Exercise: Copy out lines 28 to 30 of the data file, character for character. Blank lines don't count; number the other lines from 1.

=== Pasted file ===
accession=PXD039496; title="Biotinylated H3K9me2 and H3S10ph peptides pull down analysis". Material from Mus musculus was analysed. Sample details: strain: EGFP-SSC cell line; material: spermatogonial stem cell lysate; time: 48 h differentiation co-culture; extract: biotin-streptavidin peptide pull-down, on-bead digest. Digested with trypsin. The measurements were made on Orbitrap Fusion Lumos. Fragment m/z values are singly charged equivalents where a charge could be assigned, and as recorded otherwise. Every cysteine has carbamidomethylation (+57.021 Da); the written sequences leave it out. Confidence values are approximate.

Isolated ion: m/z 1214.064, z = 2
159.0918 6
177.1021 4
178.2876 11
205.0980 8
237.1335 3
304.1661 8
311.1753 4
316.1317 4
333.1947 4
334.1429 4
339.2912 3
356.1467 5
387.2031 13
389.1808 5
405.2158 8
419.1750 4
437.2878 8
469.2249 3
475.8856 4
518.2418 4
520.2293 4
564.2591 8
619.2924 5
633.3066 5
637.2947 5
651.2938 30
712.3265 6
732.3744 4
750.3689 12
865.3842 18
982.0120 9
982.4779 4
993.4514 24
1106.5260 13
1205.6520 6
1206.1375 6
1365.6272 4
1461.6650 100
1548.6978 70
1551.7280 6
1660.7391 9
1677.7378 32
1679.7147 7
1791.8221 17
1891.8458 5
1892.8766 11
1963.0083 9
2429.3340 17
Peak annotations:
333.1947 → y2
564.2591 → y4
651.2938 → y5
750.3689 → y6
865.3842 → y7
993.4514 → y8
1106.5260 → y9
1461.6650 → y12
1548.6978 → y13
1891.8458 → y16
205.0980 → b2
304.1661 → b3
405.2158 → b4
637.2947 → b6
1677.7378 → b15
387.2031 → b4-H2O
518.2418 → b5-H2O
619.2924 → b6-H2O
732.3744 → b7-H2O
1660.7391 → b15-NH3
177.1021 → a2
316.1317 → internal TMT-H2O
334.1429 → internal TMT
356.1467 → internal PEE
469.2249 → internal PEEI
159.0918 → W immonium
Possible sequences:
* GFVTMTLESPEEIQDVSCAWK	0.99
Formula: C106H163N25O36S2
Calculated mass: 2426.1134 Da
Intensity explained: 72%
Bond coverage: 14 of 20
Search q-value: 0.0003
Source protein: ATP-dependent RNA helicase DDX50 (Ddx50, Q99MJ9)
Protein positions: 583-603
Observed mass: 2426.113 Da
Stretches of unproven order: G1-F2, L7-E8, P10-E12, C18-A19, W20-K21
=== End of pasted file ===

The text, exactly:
651.2938 30
712.3265 6
732.3744 4